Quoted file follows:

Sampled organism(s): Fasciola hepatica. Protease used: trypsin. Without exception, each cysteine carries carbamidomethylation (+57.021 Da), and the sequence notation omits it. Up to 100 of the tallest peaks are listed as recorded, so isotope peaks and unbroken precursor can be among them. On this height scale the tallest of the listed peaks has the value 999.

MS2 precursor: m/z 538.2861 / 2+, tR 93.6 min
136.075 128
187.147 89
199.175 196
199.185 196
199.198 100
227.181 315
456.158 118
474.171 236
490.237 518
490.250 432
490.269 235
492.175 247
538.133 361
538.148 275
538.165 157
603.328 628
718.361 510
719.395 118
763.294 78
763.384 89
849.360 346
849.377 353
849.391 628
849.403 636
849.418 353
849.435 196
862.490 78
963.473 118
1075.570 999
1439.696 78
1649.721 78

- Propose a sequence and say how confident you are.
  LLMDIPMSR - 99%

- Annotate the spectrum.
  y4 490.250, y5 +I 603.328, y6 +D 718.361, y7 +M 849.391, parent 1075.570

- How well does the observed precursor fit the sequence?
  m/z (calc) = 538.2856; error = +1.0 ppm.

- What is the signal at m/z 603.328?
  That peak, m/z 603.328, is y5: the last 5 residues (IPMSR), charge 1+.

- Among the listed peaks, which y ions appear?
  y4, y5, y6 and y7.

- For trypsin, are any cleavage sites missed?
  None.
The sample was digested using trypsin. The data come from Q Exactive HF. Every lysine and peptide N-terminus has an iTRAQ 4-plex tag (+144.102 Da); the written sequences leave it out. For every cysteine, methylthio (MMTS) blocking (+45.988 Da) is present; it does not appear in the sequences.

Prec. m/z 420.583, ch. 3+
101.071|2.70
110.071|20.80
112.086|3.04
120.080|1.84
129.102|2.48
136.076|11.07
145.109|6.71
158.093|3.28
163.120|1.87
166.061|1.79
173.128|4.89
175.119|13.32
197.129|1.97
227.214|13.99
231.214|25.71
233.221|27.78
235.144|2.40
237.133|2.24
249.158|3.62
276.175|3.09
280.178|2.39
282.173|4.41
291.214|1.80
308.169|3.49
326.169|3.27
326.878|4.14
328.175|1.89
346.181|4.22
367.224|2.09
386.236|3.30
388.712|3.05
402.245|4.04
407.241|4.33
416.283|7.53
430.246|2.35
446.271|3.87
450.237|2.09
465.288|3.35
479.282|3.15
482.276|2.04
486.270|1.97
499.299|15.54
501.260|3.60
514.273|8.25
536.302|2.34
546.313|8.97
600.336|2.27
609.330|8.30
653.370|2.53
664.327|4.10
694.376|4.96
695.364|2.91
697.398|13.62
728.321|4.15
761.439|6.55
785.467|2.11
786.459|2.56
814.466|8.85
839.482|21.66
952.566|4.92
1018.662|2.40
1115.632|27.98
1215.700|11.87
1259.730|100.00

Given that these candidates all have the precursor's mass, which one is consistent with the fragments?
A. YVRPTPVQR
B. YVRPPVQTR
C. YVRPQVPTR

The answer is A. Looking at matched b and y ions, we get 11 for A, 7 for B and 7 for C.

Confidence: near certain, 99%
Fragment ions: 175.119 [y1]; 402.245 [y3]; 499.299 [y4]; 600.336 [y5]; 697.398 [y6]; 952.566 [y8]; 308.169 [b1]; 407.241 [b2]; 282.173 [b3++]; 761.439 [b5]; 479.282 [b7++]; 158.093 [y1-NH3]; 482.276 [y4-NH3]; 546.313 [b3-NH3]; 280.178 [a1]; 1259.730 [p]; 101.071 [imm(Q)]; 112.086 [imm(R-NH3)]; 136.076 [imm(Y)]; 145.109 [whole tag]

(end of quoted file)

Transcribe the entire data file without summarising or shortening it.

Sampled organism(s): Fasciola hepatica. Protease used: trypsin. Without exception, each cysteine carries carbamidomethylation (+57.021 Da), and the sequence notation omits it. Up to 100 of the tallest peaks are listed as recorded, so isotope peaks and unbroken precursor can be among them. On this height scale the tallest of the listed peaks has the value 999.

MS2 precursor: m/z 538.2861 / 2+, tR 93.6 min
136.075 128
187.147 89
199.175 196
199.185 196
199.198 100
227.181 315
456.158 118
474.171 236
490.237 518
490.250 432
490.269 235
492.175 247
538.133 361
538.148 275
538.165 157
603.328 628
718.361 510
719.395 118
763.294 78
763.384 89
849.360 346
849.377 353
849.391 628
849.403 636
849.418 353
849.435 196
862.490 78
963.473 118
1075.570 999
1439.696 78
1649.721 78

- Propose a sequence and say how confident you are.
  LLMDIPMSR - 99%

- Annotate the spectrum.
  y4 490.250, y5 +I 603.328, y6 +D 718.361, y7 +M 849.391, parent 1075.570

- How well does the observed precursor fit the sequence?
  m/z (calc) = 538.2856; error = +1.0 ppm.

- What is the signal at m/z 603.328?
  That peak, m/z 603.328, is y5: the last 5 residues (IPMSR), charge 1+.

- Among the listed peaks, which y ions appear?
  y4, y5, y6 and y7.

- For trypsin, are any cleavage sites missed?
  None.
The sample was digested using trypsin. The data come from Q Exactive HF. Every lysine and peptide N-terminus has an iTRAQ 4-plex tag (+144.102 Da); the written sequences leave it out. For every cysteine, methylthio (MMTS) blocking (+45.988 Da) is present; it does not appear in the sequences.

Prec. m/z 420.583, ch. 3+
101.071|2.70
110.071|20.80
112.086|3.04
120.080|1.84
129.102|2.48
136.076|11.07
145.109|6.71
158.093|3.28
163.120|1.87
166.061|1.79
173.128|4.89
175.119|13.32
197.129|1.97
227.214|13.99
231.214|25.71
233.221|27.78
235.144|2.40
237.133|2.24
249.158|3.62
276.175|3.09
280.178|2.39
282.173|4.41
291.214|1.80
308.169|3.49
326.169|3.27
326.878|4.14
328.175|1.89
346.181|4.22
367.224|2.09
386.236|3.30
388.712|3.05
402.245|4.04
407.241|4.33
416.283|7.53
430.246|2.35
446.271|3.87
450.237|2.09
465.288|3.35
479.282|3.15
482.276|2.04
486.270|1.97
499.299|15.54
501.260|3.60
514.273|8.25
536.302|2.34
546.313|8.97
600.336|2.27
609.330|8.30
653.370|2.53
664.327|4.10
694.376|4.96
695.364|2.91
697.398|13.62
728.321|4.15
761.439|6.55
785.467|2.11
786.459|2.56
814.466|8.85
839.482|21.66
952.566|4.92
1018.662|2.40
1115.632|27.98
1215.700|11.87
1259.730|100.00

Given that these candidates all have the precursor's mass, which one is consistent with the fragments?
A. YVRPTPVQR
B. YVRPPVQTR
C. YVRPQVPTR

The answer is A. Looking at matched b and y ions, we get 11 for A, 7 for B and 7 for C.

Confidence: near certain, 99%
Fragment ions: 175.119 [y1]; 402.245 [y3]; 499.299 [y4]; 600.336 [y5]; 697.398 [y6]; 952.566 [y8]; 308.169 [b1]; 407.241 [b2]; 282.173 [b3++]; 761.439 [b5]; 479.282 [b7++]; 158.093 [y1-NH3]; 482.276 [y4-NH3]; 546.313 [b3-NH3]; 280.178 [a1]; 1259.730 [p]; 101.071 [imm(Q)]; 112.086 [imm(R-NH3)]; 136.076 [imm(Y)]; 145.109 [whole tag]